Evento: SPPC 2021

Poster Número: 042

Autores e Afiliações:

João A. Pinto1*; Edgar Botelho Moniz1

1- Serviço de Patologia Clínica, Centro Hospitalar e Universitário de São João, E.P.E.


Capnocytophaga spp are gram-negative, capnophilic, facultative anaerobic and slow-growing bacilli; rarely identified as infection agents. Capnocytophaga sputigena is a commensal microorganism of the human oral cavity. Despite its apparent benignity, there are reports of different types of infection caused by this agent, including eye infection. Most of the reports mention immunocompromised patients.

Clinical Case

The patient was a 68 years-old male, with cerebrovascular disease and pharmacologically immunosuppressed due to rheumatoid arthritis (lepicortinol 5 mg id, and methotexate 15 mg weekly). During the previous 2 months he was being affected by a left corneal ulcer. Last check-up with his ophthalmologist assistant occurred one month prior to the acute clinical presentation. No other relevant background was registered.

The patient was admitted at our hospital in an emergency context, due to left visual impairment. Left eye examination revealed hypopion, corneal ulcer, eyelid edema and conjunctival hyperemia. There were no systemic signs or symptoms. The diagnosis of endophthalmitis was assumed and the patient was hospitalized. Empirical oral antibiotic therapy was initiated (linezolide 600 mg bid, and moxiflocaxin 400 mg id), with fortified eye drops (one daily application of ceftazidime 50 mg/mL, vancomycin 50 mg/mL and fluconazole 2 mg/mL). Unfortunately, the clinical condition aggravated. After five-days, the left eye was perforated. Total melting of the cornea and almost total herniation of the iris was observable. An abscess in the superior temporal quadrant of the ocular globe was registered, but computed tomography confirmed that the infection was still limited to the ocular globe. Feasibility of recovery was unlikely, therefore ocular evisceration was decided. Previous oral therapy was replaced by intravenous antibiotic therapy with vancomycin (1000 mg bid) and meropenem (2000 mg bid). The patient was surgically intervened and had no more complications.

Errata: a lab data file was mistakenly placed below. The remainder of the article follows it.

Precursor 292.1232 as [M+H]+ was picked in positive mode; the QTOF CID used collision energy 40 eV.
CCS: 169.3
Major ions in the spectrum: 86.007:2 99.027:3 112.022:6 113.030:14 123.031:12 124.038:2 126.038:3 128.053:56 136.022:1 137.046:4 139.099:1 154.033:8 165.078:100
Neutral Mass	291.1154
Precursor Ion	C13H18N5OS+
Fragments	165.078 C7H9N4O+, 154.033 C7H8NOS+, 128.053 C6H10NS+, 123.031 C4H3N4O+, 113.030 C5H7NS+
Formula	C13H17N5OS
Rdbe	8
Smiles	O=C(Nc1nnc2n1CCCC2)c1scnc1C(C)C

Upon admission, swab samples from the base of the corneal ulcer and from the ocular fundus were collected. Samples were seeded on blood agar, chocolate agar and Sabouraud agar. There was no growth in Sabouraud agar. As for the other culture medium, an indolent growth of orange/brown colonies was observed. Capnocytophaga sputigena was identify using the matrix-assisted laser desorption/ionization time-of-flight mass spectrometry (MALDI-TOF). It was not possible to determine the antibiotic susceptibility profile.

After ocular evisceration, surgical flaps were sent for microbiological evaluation, but no growth was registered in these second samples.


Given the sole isolation of Capnocytophaga sputigena in the two initial samples, and considering previous records of similar cases, we believe this was not a mere contamination. Therefore, we believe this case portrays a rare complication of an endophthalmitis caused by Capnocytophaga sputigena.

Regarding the characteristics of this microorganism, both the left corneal ulcer and the patient’s immunosuppressed state were probable contributing factors for the left eye infection. Due to the clinical presentation’s seriousness, we cannot guarantee whether there was antibiotic therapeutic failure due to resistance mechanisms or not. One can speculate that the delay to seek medical help might have been determinant to the outcome. Nonetheless, an antibiotic susceptibility profile could have helped answering this question.


Conflict of interest

The authors have no conflict of interest to declare.